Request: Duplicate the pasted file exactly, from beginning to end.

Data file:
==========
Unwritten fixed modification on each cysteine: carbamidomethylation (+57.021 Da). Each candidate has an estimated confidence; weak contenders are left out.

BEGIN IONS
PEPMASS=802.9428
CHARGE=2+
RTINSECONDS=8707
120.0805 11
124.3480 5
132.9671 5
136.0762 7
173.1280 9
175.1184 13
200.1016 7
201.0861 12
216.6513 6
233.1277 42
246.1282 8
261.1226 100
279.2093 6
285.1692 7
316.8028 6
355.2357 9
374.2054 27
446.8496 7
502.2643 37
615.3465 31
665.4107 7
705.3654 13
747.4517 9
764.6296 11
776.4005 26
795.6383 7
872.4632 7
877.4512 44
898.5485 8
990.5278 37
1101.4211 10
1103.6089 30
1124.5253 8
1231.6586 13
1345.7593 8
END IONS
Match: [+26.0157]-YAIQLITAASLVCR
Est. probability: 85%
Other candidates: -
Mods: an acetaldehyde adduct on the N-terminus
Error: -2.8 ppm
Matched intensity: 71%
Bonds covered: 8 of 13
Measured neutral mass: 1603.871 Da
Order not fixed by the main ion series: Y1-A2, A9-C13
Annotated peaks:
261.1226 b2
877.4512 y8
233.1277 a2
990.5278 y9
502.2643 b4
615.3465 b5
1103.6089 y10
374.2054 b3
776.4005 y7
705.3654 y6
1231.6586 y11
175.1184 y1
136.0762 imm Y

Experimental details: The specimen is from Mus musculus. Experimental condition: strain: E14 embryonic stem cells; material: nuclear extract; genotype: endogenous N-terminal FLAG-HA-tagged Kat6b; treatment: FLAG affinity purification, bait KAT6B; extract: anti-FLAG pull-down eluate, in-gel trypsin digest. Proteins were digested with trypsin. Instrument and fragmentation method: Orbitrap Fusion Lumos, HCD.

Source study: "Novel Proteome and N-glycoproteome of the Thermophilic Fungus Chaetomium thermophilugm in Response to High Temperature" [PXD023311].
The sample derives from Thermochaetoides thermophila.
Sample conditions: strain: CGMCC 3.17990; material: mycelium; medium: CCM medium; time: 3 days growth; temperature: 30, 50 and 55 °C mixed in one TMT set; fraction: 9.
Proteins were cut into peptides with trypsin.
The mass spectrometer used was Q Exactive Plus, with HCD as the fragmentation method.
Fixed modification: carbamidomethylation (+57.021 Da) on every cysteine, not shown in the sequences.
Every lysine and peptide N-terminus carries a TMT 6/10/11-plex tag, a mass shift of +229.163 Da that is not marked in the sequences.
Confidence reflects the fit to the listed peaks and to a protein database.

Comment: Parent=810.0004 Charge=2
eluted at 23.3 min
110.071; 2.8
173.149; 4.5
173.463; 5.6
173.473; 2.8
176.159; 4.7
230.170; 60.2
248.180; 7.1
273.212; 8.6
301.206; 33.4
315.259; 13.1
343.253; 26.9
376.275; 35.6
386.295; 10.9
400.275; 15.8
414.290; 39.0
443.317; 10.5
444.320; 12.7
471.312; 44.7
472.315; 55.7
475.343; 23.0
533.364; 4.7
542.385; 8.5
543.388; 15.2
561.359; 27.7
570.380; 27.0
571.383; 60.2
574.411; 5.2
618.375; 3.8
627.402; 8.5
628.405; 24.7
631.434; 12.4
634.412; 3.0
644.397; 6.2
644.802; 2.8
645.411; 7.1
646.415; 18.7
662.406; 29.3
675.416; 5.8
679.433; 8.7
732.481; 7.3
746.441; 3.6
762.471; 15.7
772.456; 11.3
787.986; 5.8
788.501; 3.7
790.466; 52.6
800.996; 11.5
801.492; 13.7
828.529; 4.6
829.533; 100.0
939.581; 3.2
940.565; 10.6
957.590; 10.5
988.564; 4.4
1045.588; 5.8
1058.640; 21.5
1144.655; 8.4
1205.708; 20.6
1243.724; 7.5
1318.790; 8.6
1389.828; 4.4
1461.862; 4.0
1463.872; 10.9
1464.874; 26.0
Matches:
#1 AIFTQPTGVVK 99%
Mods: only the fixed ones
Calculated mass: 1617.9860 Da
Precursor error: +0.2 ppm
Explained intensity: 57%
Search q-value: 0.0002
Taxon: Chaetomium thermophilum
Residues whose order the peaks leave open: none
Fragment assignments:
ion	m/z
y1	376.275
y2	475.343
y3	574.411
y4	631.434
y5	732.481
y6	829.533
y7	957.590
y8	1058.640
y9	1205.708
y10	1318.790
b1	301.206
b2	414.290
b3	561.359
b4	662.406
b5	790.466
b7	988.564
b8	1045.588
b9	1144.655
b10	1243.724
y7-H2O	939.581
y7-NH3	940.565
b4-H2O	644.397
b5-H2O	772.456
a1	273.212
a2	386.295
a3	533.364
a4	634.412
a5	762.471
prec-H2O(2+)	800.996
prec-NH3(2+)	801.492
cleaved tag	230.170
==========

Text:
Unwritten fixed modification on each cysteine: carbamidomethylation (+57.021 Da). Each candidate has an estimated confidence; weak contenders are left out.

BEGIN IONS
PEPMASS=802.9428
CHARGE=2+
RTINSECONDS=8707
120.0805 11
124.3480 5
132.9671 5
136.0762 7
173.1280 9
175.1184 13
200.1016 7
201.0861 12
216.6513 6
233.1277 42
246.1282 8
261.1226 100
279.2093 6
285.1692 7
316.8028 6
355.2357 9
374.2054 27
446.8496 7
502.2643 37
615.3465 31
665.4107 7
705.3654 13
747.4517 9
764.6296 11
776.4005 26
795.6383 7
872.4632 7
877.4512 44
898.5485 8
990.5278 37
1101.4211 10
1103.6089 30
1124.5253 8
1231.6586 13
1345.7593 8
END IONS
Match: [+26.0157]-YAIQLITAASLVCR
Est. probability: 85%
Other candidates: -
Mods: an acetaldehyde adduct on the N-terminus
Error: -2.8 ppm
Matched intensity: 71%
Bonds covered: 8 of 13
Measured neutral mass: 1603.871 Da
Order not fixed by the main ion series: Y1-A2, A9-C13
Annotated peaks:
261.1226 b2
877.4512 y8
233.1277 a2
990.5278 y9
502.2643 b4
615.3465 b5
1103.6089 y10
374.2054 b3
776.4005 y7
705.3654 y6
1231.6586 y11
175.1184 y1
136.0762 imm Y

Experimental details: The specimen is from Mus musculus. Experimental condition: strain: E14 embryonic stem cells; material: nuclear extract; genotype: endogenous N-terminal FLAG-HA-tagged Kat6b; treatment: FLAG affinity purification, bait KAT6B; extract: anti-FLAG pull-down eluate, in-gel trypsin digest. Proteins were digested with trypsin. Instrument and fragmentation method: Orbitrap Fusion Lumos, HCD.

Source study: "Novel Proteome and N-glycoproteome of the Thermophilic Fungus Chaetomium thermophilugm in Response to High Temperature" [PXD023311].
The sample derives from Thermochaetoides thermophila.
Sample conditions: strain: CGMCC 3.17990; material: mycelium; medium: CCM medium; time: 3 days growth; temperature: 30, 50 and 55 °C mixed in one TMT set; fraction: 9.
Proteins were cut into peptides with trypsin.
The mass spectrometer used was Q Exactive Plus, with HCD as the fragmentation method.
Fixed modification: carbamidomethylation (+57.021 Da) on every cysteine, not shown in the sequences.
Every lysine and peptide N-terminus carries a TMT 6/10/11-plex tag, a mass shift of +229.163 Da that is not marked in the sequences.
Confidence reflects the fit to the listed peaks and to a protein database.

Comment: Parent=810.0004 Charge=2
eluted at 23.3 min
110.071; 2.8
173.149; 4.5
173.463; 5.6
173.473; 2.8
176.159; 4.7
230.170; 60.2
248.180; 7.1
273.212; 8.6
301.206; 33.4
315.259; 13.1
343.253; 26.9
376.275; 35.6
386.295; 10.9
400.275; 15.8
414.290; 39.0
443.317; 10.5
444.320; 12.7
471.312; 44.7
472.315; 55.7
475.343; 23.0
533.364; 4.7
542.385; 8.5
543.388; 15.2
561.359; 27.7
570.380; 27.0
571.383; 60.2
574.411; 5.2
618.375; 3.8
627.402; 8.5
628.405; 24.7
631.434; 12.4
634.412; 3.0
644.397; 6.2
644.802; 2.8
645.411; 7.1
646.415; 18.7
662.406; 29.3
675.416; 5.8
679.433; 8.7
732.481; 7.3
746.441; 3.6
762.471; 15.7
772.456; 11.3
787.986; 5.8
788.501; 3.7
790.466; 52.6
800.996; 11.5
801.492; 13.7
828.529; 4.6
829.533; 100.0
939.581; 3.2
940.565; 10.6
957.590; 10.5
988.564; 4.4
1045.588; 5.8
1058.640; 21.5
1144.655; 8.4
1205.708; 20.6
1243.724; 7.5
1318.790; 8.6
1389.828; 4.4
1461.862; 4.0
1463.872; 10.9
1464.874; 26.0
Matches:
#1 AIFTQPTGVVK 99%
Mods: only the fixed ones
Calculated mass: 1617.9860 Da
Precursor error: +0.2 ppm
Explained intensity: 57%
Search q-value: 0.0002
Taxon: Chaetomium thermophilum
Residues whose order the peaks leave open: none
Fragment assignments:
ion	m/z
y1	376.275
y2	475.343
y3	574.411
y4	631.434
y5	732.481
y6	829.533
y7	957.590
y8	1058.640
y9	1205.708
y10	1318.790
b1	301.206
b2	414.290
b3	561.359
b4	662.406
b5	790.466
b7	988.564
b8	1045.588
b9	1144.655
b10	1243.724
y7-H2O	939.581
y7-NH3	940.565
b4-H2O	644.397
b5-H2O	772.456
a1	273.212
a2	386.295
a3	533.364
a4	634.412
a5	762.471
prec-H2O(2+)	800.996
prec-NH3(2+)	801.492
cleaved tag	230.170